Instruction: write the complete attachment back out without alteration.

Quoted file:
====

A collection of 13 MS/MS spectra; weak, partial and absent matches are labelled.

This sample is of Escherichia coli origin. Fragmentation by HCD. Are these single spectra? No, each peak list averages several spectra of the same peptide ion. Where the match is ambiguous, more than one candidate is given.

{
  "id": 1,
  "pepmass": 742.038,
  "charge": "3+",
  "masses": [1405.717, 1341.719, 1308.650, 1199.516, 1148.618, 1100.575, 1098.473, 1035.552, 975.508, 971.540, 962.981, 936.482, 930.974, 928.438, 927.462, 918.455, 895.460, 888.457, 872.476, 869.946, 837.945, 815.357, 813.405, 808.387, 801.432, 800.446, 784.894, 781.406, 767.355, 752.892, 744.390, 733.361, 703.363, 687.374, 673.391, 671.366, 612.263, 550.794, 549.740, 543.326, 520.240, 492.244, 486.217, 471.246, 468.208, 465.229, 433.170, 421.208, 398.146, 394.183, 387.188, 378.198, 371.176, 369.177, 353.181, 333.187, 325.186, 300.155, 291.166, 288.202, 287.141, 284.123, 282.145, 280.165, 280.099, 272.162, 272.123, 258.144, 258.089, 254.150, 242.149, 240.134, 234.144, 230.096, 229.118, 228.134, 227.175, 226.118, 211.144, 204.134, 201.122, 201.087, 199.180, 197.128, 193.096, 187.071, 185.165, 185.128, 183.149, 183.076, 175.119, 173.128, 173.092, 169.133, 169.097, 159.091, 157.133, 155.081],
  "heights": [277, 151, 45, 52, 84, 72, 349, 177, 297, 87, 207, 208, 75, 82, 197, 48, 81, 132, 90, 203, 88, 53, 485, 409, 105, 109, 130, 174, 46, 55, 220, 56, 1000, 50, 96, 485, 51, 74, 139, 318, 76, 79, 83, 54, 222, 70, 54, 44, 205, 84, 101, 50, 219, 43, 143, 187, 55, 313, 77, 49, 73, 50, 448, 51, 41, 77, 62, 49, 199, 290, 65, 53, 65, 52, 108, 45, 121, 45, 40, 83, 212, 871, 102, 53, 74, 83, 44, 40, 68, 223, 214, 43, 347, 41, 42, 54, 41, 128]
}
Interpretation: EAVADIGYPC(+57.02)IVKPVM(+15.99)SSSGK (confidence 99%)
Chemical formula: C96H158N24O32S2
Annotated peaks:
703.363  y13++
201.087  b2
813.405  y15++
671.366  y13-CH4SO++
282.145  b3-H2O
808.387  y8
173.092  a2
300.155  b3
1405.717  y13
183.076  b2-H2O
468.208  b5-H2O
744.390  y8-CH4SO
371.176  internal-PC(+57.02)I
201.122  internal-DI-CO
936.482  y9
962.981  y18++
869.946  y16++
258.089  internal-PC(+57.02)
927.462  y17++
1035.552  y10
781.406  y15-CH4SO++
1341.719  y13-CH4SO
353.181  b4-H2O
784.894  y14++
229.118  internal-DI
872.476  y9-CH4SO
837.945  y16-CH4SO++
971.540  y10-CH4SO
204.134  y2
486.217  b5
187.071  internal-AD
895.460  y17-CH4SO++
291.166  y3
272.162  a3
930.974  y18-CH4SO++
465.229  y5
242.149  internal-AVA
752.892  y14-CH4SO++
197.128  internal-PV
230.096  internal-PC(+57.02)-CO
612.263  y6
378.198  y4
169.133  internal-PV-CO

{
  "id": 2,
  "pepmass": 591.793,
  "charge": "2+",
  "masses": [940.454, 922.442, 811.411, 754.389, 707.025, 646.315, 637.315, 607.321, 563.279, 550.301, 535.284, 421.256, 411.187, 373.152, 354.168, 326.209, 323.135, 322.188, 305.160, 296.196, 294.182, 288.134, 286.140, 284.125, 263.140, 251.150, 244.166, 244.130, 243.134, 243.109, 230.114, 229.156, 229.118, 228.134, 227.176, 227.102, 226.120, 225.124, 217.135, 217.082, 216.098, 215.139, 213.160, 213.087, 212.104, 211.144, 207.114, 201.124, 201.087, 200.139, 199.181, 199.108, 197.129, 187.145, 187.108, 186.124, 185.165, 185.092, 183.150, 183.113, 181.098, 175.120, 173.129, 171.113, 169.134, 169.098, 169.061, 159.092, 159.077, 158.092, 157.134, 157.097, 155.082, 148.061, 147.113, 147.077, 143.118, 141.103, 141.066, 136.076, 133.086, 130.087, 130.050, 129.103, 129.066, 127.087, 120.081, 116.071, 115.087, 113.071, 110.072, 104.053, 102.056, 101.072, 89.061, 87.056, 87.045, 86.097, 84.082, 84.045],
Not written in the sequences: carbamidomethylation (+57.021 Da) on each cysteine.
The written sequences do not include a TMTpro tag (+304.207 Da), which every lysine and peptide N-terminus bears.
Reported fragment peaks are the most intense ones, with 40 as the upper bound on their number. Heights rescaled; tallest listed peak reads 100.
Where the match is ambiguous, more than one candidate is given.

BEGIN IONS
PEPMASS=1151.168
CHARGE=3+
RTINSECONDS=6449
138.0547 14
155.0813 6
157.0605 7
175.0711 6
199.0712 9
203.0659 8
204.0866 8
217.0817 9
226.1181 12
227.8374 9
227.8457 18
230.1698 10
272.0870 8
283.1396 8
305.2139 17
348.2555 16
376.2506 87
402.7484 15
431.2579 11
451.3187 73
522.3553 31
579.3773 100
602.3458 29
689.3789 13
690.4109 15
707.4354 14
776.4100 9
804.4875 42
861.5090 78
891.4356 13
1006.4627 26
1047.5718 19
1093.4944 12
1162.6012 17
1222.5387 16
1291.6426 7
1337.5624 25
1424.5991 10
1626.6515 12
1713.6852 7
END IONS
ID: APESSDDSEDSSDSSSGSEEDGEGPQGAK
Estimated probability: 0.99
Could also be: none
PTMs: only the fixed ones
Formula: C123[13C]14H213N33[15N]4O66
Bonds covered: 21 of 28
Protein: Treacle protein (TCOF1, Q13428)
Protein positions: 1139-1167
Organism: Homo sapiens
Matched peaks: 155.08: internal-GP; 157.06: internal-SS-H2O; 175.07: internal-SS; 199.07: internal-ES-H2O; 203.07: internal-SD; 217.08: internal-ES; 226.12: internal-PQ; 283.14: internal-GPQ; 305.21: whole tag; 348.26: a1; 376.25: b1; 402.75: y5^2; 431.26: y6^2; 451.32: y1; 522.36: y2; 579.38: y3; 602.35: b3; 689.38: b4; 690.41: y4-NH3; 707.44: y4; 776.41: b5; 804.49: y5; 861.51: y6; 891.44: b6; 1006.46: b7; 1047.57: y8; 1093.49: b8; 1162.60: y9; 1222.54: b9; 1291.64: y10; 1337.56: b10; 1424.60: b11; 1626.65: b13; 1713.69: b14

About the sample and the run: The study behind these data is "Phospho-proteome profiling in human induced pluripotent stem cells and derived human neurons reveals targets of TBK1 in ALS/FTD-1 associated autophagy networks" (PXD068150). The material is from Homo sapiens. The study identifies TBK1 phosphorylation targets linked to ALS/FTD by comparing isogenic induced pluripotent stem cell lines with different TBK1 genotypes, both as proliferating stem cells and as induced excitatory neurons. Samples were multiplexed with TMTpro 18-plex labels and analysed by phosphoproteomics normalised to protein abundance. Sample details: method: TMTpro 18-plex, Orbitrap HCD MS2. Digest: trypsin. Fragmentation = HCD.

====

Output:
A collection of 13 MS/MS spectra; weak, partial and absent matches are labelled.

This sample is of Escherichia coli origin. Fragmentation by HCD. Are these single spectra? No, each peak list averages several spectra of the same peptide ion. Where the match is ambiguous, more than one candidate is given.

{
  "id": 1,
  "pepmass": 742.038,
  "charge": "3+",
  "masses": [1405.717, 1341.719, 1308.650, 1199.516, 1148.618, 1100.575, 1098.473, 1035.552, 975.508, 971.540, 962.981, 936.482, 930.974, 928.438, 927.462, 918.455, 895.460, 888.457, 872.476, 869.946, 837.945, 815.357, 813.405, 808.387, 801.432, 800.446, 784.894, 781.406, 767.355, 752.892, 744.390, 733.361, 703.363, 687.374, 673.391, 671.366, 612.263, 550.794, 549.740, 543.326, 520.240, 492.244, 486.217, 471.246, 468.208, 465.229, 433.170, 421.208, 398.146, 394.183, 387.188, 378.198, 371.176, 369.177, 353.181, 333.187, 325.186, 300.155, 291.166, 288.202, 287.141, 284.123, 282.145, 280.165, 280.099, 272.162, 272.123, 258.144, 258.089, 254.150, 242.149, 240.134, 234.144, 230.096, 229.118, 228.134, 227.175, 226.118, 211.144, 204.134, 201.122, 201.087, 199.180, 197.128, 193.096, 187.071, 185.165, 185.128, 183.149, 183.076, 175.119, 173.128, 173.092, 169.133, 169.097, 159.091, 157.133, 155.081],
  "heights": [277, 151, 45, 52, 84, 72, 349, 177, 297, 87, 207, 208, 75, 82, 197, 48, 81, 132, 90, 203, 88, 53, 485, 409, 105, 109, 130, 174, 46, 55, 220, 56, 1000, 50, 96, 485, 51, 74, 139, 318, 76, 79, 83, 54, 222, 70, 54, 44, 205, 84, 101, 50, 219, 43, 143, 187, 55, 313, 77, 49, 73, 50, 448, 51, 41, 77, 62, 49, 199, 290, 65, 53, 65, 52, 108, 45, 121, 45, 40, 83, 212, 871, 102, 53, 74, 83, 44, 40, 68, 223, 214, 43, 347, 41, 42, 54, 41, 128]
}
Interpretation: EAVADIGYPC(+57.02)IVKPVM(+15.99)SSSGK (confidence 99%)
Chemical formula: C96H158N24O32S2
Annotated peaks:
703.363  y13++
201.087  b2
813.405  y15++
671.366  y13-CH4SO++
282.145  b3-H2O
808.387  y8
173.092  a2
300.155  b3
1405.717  y13
183.076  b2-H2O
468.208  b5-H2O
744.390  y8-CH4SO
371.176  internal-PC(+57.02)I
201.122  internal-DI-CO
936.482  y9
962.981  y18++
869.946  y16++
258.089  internal-PC(+57.02)
927.462  y17++
1035.552  y10
781.406  y15-CH4SO++
1341.719  y13-CH4SO
353.181  b4-H2O
784.894  y14++
229.118  internal-DI
872.476  y9-CH4SO
837.945  y16-CH4SO++
971.540  y10-CH4SO
204.134  y2
486.217  b5
187.071  internal-AD
895.460  y17-CH4SO++
291.166  y3
272.162  a3
930.974  y18-CH4SO++
465.229  y5
242.149  internal-AVA
752.892  y14-CH4SO++
197.128  internal-PV
230.096  internal-PC(+57.02)-CO
612.263  y6
378.198  y4
169.133  internal-PV-CO

{
  "id": 2,
  "pepmass": 591.793,
  "charge": "2+",
  "masses": [940.454, 922.442, 811.411, 754.389, 707.025, 646.315, 637.315, 607.321, 563.279, 550.301, 535.284, 421.256, 411.187, 373.152, 354.168, 326.209, 323.135, 322.188, 305.160, 296.196, 294.182, 288.134, 286.140, 284.125, 263.140, 251.150, 244.166, 244.130, 243.134, 243.109, 230.114, 229.156, 229.118, 228.134, 227.176, 227.102, 226.120, 225.124, 217.135, 217.082, 216.098, 215.139, 213.160, 213.087, 212.104, 211.144, 207.114, 201.124, 201.087, 200.139, 199.181, 199.108, 197.129, 187.145, 187.108, 186.124, 185.165, 185.092, 183.150, 183.113, 181.098, 175.120, 173.129, 171.113, 169.134, 169.098, 169.061, 159.092, 159.077, 158.092, 157.134, 157.097, 155.082, 148.061, 147.113, 147.077, 143.118, 141.103, 141.066, 136.076, 133.086, 130.087, 130.050, 129.103, 129.066, 127.087, 120.081, 116.071, 115.087, 113.071, 110.072, 104.053, 102.056, 101.072, 89.061, 87.056, 87.045, 86.097, 84.082, 84.045],
Not written in the sequences: carbamidomethylation (+57.021 Da) on each cysteine.
The written sequences do not include a TMTpro tag (+304.207 Da), which every lysine and peptide N-terminus bears.
Reported fragment peaks are the most intense ones, with 40 as the upper bound on their number. Heights rescaled; tallest listed peak reads 100.
Where the match is ambiguous, more than one candidate is given.

BEGIN IONS
PEPMASS=1151.168
CHARGE=3+
RTINSECONDS=6449
138.0547 14
155.0813 6
157.0605 7
175.0711 6
199.0712 9
203.0659 8
204.0866 8
217.0817 9
226.1181 12
227.8374 9
227.8457 18
230.1698 10
272.0870 8
283.1396 8
305.2139 17
348.2555 16
376.2506 87
402.7484 15
431.2579 11
451.3187 73
522.3553 31
579.3773 100
602.3458 29
689.3789 13
690.4109 15
707.4354 14
776.4100 9
804.4875 42
861.5090 78
891.4356 13
1006.4627 26
1047.5718 19
1093.4944 12
1162.6012 17
1222.5387 16
1291.6426 7
1337.5624 25
1424.5991 10
1626.6515 12
1713.6852 7
END IONS
ID: APESSDDSEDSSDSSSGSEEDGEGPQGAK
Estimated probability: 0.99
Could also be: none
PTMs: only the fixed ones
Formula: C123[13C]14H213N33[15N]4O66
Bonds covered: 21 of 28
Protein: Treacle protein (TCOF1, Q13428)
Protein positions: 1139-1167
Organism: Homo sapiens
Matched peaks: 155.08: internal-GP; 157.06: internal-SS-H2O; 175.07: internal-SS; 199.07: internal-ES-H2O; 203.07: internal-SD; 217.08: internal-ES; 226.12: internal-PQ; 283.14: internal-GPQ; 305.21: whole tag; 348.26: a1; 376.25: b1; 402.75: y5^2; 431.26: y6^2; 451.32: y1; 522.36: y2; 579.38: y3; 602.35: b3; 689.38: b4; 690.41: y4-NH3; 707.44: y4; 776.41: b5; 804.49: y5; 861.51: y6; 891.44: b6; 1006.46: b7; 1047.57: y8; 1093.49: b8; 1162.60: y9; 1222.54: b9; 1291.64: y10; 1337.56: b10; 1424.60: b11; 1626.65: b13; 1713.69: b14

About the sample and the run: The study behind these data is "Phospho-proteome profiling in human induced pluripotent stem cells and derived human neurons reveals targets of TBK1 in ALS/FTD-1 associated autophagy networks" (PXD068150). The material is from Homo sapiens. The study identifies TBK1 phosphorylation targets linked to ALS/FTD by comparing isogenic induced pluripotent stem cell lines with different TBK1 genotypes, both as proliferating stem cells and as induced excitatory neurons. Samples were multiplexed with TMTpro 18-plex labels and analysed by phosphoproteomics normalised to protein abundance. Sample details: method: TMTpro 18-plex, Orbitrap HCD MS2. Digest: trypsin. Fragmentation = HCD.